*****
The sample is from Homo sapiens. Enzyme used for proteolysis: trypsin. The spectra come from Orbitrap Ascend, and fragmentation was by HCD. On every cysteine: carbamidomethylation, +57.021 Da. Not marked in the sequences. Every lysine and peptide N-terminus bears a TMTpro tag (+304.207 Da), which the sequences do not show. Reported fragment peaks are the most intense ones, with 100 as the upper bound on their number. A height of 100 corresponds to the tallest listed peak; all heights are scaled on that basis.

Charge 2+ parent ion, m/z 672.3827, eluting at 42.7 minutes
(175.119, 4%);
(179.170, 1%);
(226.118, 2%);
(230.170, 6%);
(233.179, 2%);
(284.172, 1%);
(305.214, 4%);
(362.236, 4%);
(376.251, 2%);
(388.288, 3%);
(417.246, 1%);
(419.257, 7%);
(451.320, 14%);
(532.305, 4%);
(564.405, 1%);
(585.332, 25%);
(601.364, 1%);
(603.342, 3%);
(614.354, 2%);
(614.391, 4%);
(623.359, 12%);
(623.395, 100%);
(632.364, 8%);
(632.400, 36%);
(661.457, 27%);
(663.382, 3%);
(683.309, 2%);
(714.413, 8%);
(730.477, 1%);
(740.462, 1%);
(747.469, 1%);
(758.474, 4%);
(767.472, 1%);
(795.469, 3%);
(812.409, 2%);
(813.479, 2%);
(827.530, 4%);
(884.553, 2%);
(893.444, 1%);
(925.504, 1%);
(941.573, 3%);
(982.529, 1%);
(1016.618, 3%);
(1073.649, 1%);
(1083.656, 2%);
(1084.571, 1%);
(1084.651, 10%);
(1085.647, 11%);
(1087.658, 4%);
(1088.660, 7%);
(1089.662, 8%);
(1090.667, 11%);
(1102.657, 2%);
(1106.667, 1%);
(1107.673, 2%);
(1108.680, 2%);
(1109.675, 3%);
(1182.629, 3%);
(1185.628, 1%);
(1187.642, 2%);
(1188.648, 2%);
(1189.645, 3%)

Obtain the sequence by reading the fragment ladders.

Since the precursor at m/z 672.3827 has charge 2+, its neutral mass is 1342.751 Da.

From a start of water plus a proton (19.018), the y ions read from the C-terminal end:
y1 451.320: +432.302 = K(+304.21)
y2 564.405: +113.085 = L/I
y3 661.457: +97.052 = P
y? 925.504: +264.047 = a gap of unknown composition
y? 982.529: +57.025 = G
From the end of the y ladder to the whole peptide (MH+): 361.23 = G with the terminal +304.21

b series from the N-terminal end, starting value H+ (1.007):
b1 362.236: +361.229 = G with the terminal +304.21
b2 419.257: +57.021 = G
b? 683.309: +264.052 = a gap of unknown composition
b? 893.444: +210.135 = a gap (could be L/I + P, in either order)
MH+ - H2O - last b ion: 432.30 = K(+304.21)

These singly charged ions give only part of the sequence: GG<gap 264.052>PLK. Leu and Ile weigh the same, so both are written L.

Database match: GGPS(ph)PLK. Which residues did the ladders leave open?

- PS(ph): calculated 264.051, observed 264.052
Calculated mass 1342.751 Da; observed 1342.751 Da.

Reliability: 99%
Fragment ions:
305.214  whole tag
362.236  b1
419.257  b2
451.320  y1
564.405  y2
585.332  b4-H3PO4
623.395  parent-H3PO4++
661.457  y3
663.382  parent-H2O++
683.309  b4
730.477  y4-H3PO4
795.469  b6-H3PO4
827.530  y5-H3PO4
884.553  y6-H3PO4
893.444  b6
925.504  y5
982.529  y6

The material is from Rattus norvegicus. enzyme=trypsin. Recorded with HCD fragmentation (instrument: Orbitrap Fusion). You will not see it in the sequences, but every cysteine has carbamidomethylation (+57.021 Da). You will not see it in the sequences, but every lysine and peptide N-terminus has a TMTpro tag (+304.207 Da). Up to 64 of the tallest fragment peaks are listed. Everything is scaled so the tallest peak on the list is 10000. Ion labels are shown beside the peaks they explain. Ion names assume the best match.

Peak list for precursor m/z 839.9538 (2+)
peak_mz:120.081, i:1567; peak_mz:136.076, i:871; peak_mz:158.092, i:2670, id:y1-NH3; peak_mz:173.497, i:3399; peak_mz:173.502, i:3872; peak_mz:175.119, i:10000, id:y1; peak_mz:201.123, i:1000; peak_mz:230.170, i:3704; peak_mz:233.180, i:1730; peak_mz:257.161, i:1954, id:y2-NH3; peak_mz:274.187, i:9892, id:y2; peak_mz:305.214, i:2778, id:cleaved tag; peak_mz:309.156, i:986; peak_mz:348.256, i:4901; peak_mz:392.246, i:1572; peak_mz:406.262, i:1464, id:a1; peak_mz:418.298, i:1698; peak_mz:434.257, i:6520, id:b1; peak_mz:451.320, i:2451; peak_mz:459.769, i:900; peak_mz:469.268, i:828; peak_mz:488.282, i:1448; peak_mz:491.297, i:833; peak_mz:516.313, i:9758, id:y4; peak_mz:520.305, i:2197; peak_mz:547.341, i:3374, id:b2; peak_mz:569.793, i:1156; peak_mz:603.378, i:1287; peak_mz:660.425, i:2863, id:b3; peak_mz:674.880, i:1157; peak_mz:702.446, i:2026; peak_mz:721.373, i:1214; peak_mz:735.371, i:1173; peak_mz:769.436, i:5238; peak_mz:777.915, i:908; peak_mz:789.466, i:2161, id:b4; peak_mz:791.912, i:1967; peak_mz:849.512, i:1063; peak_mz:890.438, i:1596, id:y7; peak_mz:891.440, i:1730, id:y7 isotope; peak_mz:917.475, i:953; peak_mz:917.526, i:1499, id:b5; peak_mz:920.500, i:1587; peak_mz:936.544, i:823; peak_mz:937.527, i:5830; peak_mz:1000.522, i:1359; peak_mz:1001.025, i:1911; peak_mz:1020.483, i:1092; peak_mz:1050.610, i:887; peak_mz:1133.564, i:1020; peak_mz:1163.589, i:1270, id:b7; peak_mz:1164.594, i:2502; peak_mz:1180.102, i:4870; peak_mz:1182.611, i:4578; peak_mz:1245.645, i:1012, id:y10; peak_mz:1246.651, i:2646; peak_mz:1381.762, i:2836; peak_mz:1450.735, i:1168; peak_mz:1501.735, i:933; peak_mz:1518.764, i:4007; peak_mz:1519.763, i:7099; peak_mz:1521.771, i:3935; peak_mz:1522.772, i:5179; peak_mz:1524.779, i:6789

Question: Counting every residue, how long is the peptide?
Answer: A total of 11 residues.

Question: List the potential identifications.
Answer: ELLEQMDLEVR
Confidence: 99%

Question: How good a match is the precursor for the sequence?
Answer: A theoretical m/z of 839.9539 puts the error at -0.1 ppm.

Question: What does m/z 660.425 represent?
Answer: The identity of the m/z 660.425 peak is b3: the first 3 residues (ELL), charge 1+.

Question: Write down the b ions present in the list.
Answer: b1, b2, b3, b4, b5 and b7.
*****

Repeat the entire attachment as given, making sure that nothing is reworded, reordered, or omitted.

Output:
The sample is from Homo sapiens. Enzyme used for proteolysis: trypsin. The spectra come from Orbitrap Ascend, and fragmentation was by HCD. On every cysteine: carbamidomethylation, +57.021 Da. Not marked in the sequences. Every lysine and peptide N-terminus bears a TMTpro tag (+304.207 Da), which the sequences do not show. Reported fragment peaks are the most intense ones, with 100 as the upper bound on their number. A height of 100 corresponds to the tallest listed peak; all heights are scaled on that basis.

Charge 2+ parent ion, m/z 672.3827, eluting at 42.7 minutes
(175.119, 4%);
(179.170, 1%);
(226.118, 2%);
(230.170, 6%);
(233.179, 2%);
(284.172, 1%);
(305.214, 4%);
(362.236, 4%);
(376.251, 2%);
(388.288, 3%);
(417.246, 1%);
(419.257, 7%);
(451.320, 14%);
(532.305, 4%);
(564.405, 1%);
(585.332, 25%);
(601.364, 1%);
(603.342, 3%);
(614.354, 2%);
(614.391, 4%);
(623.359, 12%);
(623.395, 100%);
(632.364, 8%);
(632.400, 36%);
(661.457, 27%);
(663.382, 3%);
(683.309, 2%);
(714.413, 8%);
(730.477, 1%);
(740.462, 1%);
(747.469, 1%);
(758.474, 4%);
(767.472, 1%);
(795.469, 3%);
(812.409, 2%);
(813.479, 2%);
(827.530, 4%);
(884.553, 2%);
(893.444, 1%);
(925.504, 1%);
(941.573, 3%);
(982.529, 1%);
(1016.618, 3%);
(1073.649, 1%);
(1083.656, 2%);
(1084.571, 1%);
(1084.651, 10%);
(1085.647, 11%);
(1087.658, 4%);
(1088.660, 7%);
(1089.662, 8%);
(1090.667, 11%);
(1102.657, 2%);
(1106.667, 1%);
(1107.673, 2%);
(1108.680, 2%);
(1109.675, 3%);
(1182.629, 3%);
(1185.628, 1%);
(1187.642, 2%);
(1188.648, 2%);
(1189.645, 3%)

Obtain the sequence by reading the fragment ladders.

Since the precursor at m/z 672.3827 has charge 2+, its neutral mass is 1342.751 Da.

From a start of water plus a proton (19.018), the y ions read from the C-terminal end:
y1 451.320: +432.302 = K(+304.21)
y2 564.405: +113.085 = L/I
y3 661.457: +97.052 = P
y? 925.504: +264.047 = a gap of unknown composition
y? 982.529: +57.025 = G
From the end of the y ladder to the whole peptide (MH+): 361.23 = G with the terminal +304.21

b series from the N-terminal end, starting value H+ (1.007):
b1 362.236: +361.229 = G with the terminal +304.21
b2 419.257: +57.021 = G
b? 683.309: +264.052 = a gap of unknown composition
b? 893.444: +210.135 = a gap (could be L/I + P, in either order)
MH+ - H2O - last b ion: 432.30 = K(+304.21)

These singly charged ions give only part of the sequence: GG<gap 264.052>PLK. Leu and Ile weigh the same, so both are written L.

Database match: GGPS(ph)PLK. Which residues did the ladders leave open?

- PS(ph): calculated 264.051, observed 264.052
Calculated mass 1342.751 Da; observed 1342.751 Da.

Reliability: 99%
Fragment ions:
305.214  whole tag
362.236  b1
419.257  b2
451.320  y1
564.405  y2
585.332  b4-H3PO4
623.395  parent-H3PO4++
661.457  y3
663.382  parent-H2O++
683.309  b4
730.477  y4-H3PO4
795.469  b6-H3PO4
827.530  y5-H3PO4
884.553  y6-H3PO4
893.444  b6
925.504  y5
982.529  y6

The material is from Rattus norvegicus. enzyme=trypsin. Recorded with HCD fragmentation (instrument: Orbitrap Fusion). You will not see it in the sequences, but every cysteine has carbamidomethylation (+57.021 Da). You will not see it in the sequences, but every lysine and peptide N-terminus has a TMTpro tag (+304.207 Da). Up to 64 of the tallest fragment peaks are listed. Everything is scaled so the tallest peak on the list is 10000. Ion labels are shown beside the peaks they explain. Ion names assume the best match.

Peak list for precursor m/z 839.9538 (2+)
peak_mz:120.081, i:1567; peak_mz:136.076, i:871; peak_mz:158.092, i:2670, id:y1-NH3; peak_mz:173.497, i:3399; peak_mz:173.502, i:3872; peak_mz:175.119, i:10000, id:y1; peak_mz:201.123, i:1000; peak_mz:230.170, i:3704; peak_mz:233.180, i:1730; peak_mz:257.161, i:1954, id:y2-NH3; peak_mz:274.187, i:9892, id:y2; peak_mz:305.214, i:2778, id:cleaved tag; peak_mz:309.156, i:986; peak_mz:348.256, i:4901; peak_mz:392.246, i:1572; peak_mz:406.262, i:1464, id:a1; peak_mz:418.298, i:1698; peak_mz:434.257, i:6520, id:b1; peak_mz:451.320, i:2451; peak_mz:459.769, i:900; peak_mz:469.268, i:828; peak_mz:488.282, i:1448; peak_mz:491.297, i:833; peak_mz:516.313, i:9758, id:y4; peak_mz:520.305, i:2197; peak_mz:547.341, i:3374, id:b2; peak_mz:569.793, i:1156; peak_mz:603.378, i:1287; peak_mz:660.425, i:2863, id:b3; peak_mz:674.880, i:1157; peak_mz:702.446, i:2026; peak_mz:721.373, i:1214; peak_mz:735.371, i:1173; peak_mz:769.436, i:5238; peak_mz:777.915, i:908; peak_mz:789.466, i:2161, id:b4; peak_mz:791.912, i:1967; peak_mz:849.512, i:1063; peak_mz:890.438, i:1596, id:y7; peak_mz:891.440, i:1730, id:y7 isotope; peak_mz:917.475, i:953; peak_mz:917.526, i:1499, id:b5; peak_mz:920.500, i:1587; peak_mz:936.544, i:823; peak_mz:937.527, i:5830; peak_mz:1000.522, i:1359; peak_mz:1001.025, i:1911; peak_mz:1020.483, i:1092; peak_mz:1050.610, i:887; peak_mz:1133.564, i:1020; peak_mz:1163.589, i:1270, id:b7; peak_mz:1164.594, i:2502; peak_mz:1180.102, i:4870; peak_mz:1182.611, i:4578; peak_mz:1245.645, i:1012, id:y10; peak_mz:1246.651, i:2646; peak_mz:1381.762, i:2836; peak_mz:1450.735, i:1168; peak_mz:1501.735, i:933; peak_mz:1518.764, i:4007; peak_mz:1519.763, i:7099; peak_mz:1521.771, i:3935; peak_mz:1522.772, i:5179; peak_mz:1524.779, i:6789

Question: Counting every residue, how long is the peptide?
Answer: A total of 11 residues.

Question: List the potential identifications.
Answer: ELLEQMDLEVR
Confidence: 99%

Question: How good a match is the precursor for the sequence?
Answer: A theoretical m/z of 839.9539 puts the error at -0.1 ppm.

Question: What does m/z 660.425 represent?
Answer: The identity of the m/z 660.425 peak is b3: the first 3 residues (ELL), charge 1+.

Question: Write down the b ions present in the list.
Answer: b1, b2, b3, b4, b5 and b7.